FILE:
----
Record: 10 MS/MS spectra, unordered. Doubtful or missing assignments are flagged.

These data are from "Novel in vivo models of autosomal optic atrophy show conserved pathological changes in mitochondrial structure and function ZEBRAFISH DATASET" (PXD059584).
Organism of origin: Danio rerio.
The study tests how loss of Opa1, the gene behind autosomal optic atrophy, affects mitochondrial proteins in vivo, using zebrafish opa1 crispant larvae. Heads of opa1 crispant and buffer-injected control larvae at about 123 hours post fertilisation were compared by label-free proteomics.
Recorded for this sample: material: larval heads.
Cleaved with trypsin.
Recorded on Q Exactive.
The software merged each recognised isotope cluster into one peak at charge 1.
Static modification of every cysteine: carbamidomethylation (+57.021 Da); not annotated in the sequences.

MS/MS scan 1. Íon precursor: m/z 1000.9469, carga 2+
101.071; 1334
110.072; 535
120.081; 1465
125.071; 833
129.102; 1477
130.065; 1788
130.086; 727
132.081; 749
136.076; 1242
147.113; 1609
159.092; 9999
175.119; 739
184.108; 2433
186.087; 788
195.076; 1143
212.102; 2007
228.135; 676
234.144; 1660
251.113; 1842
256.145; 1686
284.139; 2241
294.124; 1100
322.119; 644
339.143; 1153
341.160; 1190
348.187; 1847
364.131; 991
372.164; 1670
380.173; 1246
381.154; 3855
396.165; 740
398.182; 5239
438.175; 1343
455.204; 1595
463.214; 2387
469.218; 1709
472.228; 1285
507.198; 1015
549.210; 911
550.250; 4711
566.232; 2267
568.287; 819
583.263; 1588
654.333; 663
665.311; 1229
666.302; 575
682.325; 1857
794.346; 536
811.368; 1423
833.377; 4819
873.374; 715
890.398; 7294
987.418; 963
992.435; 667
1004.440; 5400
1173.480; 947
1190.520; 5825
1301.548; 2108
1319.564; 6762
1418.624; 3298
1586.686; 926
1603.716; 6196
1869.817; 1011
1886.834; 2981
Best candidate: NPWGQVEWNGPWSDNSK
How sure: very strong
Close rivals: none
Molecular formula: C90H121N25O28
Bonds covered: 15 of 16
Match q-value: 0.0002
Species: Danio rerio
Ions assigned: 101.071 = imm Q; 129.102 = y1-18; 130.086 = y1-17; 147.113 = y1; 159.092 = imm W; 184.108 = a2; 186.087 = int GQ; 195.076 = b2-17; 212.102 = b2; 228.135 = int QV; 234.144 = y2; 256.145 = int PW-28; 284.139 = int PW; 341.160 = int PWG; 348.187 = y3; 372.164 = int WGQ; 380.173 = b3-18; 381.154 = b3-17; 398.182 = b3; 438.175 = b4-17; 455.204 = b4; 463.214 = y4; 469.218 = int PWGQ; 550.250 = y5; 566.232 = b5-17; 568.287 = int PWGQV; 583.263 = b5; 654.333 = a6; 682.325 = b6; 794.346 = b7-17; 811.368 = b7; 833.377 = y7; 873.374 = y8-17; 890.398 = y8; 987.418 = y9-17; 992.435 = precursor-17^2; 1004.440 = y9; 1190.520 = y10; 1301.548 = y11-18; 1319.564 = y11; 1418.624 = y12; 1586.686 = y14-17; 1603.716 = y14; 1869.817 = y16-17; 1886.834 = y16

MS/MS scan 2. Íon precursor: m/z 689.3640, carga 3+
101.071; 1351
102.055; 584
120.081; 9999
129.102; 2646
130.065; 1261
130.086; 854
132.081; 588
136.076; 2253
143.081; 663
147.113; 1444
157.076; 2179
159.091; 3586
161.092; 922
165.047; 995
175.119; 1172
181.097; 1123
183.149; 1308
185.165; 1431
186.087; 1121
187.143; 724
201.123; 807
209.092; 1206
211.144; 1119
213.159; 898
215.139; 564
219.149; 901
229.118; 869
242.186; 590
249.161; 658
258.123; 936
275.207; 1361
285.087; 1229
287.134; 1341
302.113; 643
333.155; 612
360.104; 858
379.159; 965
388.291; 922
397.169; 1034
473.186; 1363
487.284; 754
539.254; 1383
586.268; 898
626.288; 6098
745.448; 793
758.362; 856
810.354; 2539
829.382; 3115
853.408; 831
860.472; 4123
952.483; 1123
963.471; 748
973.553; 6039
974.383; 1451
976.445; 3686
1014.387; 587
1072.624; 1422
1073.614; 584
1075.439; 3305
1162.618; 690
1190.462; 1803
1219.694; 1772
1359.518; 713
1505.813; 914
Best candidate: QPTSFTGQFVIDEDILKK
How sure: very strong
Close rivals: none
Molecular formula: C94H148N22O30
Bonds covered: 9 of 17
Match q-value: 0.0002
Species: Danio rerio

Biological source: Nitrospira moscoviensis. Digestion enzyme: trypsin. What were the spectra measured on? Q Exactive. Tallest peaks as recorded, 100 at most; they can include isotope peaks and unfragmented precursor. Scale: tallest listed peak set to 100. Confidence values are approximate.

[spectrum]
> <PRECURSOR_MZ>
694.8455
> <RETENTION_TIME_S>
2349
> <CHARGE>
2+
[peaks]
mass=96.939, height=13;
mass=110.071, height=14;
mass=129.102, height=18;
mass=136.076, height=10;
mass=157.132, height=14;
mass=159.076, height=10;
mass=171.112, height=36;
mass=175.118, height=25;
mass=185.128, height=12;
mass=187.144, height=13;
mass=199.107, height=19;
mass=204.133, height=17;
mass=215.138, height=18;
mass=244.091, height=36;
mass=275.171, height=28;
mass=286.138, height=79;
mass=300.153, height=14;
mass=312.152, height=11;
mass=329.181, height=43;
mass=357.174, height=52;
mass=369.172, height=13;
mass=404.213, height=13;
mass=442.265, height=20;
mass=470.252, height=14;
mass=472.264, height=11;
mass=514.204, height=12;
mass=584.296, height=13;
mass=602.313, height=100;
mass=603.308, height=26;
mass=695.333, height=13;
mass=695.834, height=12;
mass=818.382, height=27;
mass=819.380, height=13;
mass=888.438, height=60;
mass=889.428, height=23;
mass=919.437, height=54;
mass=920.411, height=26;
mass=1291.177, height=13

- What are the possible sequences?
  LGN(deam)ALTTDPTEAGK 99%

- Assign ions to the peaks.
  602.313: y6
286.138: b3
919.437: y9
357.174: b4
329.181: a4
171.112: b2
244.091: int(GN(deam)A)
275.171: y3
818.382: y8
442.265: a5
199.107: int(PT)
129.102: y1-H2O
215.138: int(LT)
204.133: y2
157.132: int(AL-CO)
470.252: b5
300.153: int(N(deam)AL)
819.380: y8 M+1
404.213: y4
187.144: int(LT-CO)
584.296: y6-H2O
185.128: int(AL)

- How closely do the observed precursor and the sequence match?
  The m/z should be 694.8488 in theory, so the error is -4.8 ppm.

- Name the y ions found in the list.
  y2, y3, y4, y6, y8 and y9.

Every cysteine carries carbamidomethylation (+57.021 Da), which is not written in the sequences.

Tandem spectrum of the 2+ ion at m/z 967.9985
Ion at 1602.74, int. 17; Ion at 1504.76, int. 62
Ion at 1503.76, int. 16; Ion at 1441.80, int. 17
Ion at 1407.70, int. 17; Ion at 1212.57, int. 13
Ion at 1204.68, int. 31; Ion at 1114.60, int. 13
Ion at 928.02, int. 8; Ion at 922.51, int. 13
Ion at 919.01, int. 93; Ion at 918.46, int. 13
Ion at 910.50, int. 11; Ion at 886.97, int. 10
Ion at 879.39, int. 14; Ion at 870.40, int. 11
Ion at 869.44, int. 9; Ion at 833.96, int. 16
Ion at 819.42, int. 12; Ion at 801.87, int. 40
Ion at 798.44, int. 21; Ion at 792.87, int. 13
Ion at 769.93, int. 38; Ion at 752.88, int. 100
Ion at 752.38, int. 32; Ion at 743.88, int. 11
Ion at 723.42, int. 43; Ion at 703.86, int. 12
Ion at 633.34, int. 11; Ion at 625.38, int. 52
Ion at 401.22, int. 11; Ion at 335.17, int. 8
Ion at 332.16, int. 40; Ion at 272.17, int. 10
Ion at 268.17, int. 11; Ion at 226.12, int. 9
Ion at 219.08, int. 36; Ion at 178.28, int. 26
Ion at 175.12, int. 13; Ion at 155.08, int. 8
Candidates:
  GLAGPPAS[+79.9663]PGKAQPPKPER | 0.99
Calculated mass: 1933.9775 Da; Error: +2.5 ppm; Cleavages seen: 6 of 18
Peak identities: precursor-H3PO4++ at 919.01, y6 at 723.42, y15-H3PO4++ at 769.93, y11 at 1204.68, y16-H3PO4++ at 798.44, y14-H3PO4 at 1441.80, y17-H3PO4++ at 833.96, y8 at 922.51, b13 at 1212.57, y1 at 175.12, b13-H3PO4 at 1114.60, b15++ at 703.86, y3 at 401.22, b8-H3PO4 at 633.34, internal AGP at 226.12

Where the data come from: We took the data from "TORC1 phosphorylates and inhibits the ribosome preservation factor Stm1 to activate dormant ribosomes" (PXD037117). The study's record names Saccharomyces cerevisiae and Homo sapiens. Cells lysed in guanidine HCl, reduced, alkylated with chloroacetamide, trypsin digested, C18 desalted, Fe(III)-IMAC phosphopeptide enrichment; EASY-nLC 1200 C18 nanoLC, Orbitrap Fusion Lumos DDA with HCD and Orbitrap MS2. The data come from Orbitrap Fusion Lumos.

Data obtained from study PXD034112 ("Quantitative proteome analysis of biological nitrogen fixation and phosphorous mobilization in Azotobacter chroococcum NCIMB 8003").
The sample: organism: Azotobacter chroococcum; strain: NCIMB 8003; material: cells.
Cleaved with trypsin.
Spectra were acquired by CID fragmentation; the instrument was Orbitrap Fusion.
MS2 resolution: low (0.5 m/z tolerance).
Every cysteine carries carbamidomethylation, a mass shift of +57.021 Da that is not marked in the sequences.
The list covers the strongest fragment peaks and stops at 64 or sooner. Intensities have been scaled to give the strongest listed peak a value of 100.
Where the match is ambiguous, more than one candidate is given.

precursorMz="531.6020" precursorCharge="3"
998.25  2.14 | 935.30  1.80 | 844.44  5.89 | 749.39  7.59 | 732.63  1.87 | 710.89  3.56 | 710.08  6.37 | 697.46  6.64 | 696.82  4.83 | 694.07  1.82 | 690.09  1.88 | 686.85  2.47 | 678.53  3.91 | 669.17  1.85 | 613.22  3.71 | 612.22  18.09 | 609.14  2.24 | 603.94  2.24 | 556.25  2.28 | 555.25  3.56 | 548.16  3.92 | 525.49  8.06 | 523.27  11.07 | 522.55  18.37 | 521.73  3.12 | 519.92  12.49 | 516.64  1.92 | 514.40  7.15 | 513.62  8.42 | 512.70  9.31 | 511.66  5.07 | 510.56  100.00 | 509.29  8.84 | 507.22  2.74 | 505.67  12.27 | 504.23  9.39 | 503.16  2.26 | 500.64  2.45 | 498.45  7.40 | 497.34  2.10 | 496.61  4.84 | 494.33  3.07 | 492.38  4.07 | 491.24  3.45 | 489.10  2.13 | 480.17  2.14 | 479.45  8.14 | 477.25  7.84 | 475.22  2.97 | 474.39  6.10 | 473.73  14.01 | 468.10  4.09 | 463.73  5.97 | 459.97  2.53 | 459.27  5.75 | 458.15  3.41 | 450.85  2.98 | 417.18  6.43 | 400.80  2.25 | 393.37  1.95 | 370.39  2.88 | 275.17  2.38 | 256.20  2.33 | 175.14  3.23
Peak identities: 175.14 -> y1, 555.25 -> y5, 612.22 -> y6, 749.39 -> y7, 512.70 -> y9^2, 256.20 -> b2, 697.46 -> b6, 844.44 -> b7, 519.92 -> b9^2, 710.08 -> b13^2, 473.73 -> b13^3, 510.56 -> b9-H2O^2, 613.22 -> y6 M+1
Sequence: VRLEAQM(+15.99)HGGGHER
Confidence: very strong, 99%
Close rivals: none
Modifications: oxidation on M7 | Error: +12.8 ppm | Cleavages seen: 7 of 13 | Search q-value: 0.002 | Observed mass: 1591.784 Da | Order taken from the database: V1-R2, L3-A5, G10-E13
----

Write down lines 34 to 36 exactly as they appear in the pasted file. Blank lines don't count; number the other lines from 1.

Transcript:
339.143; 1153
341.160; 1190
348.187; 1847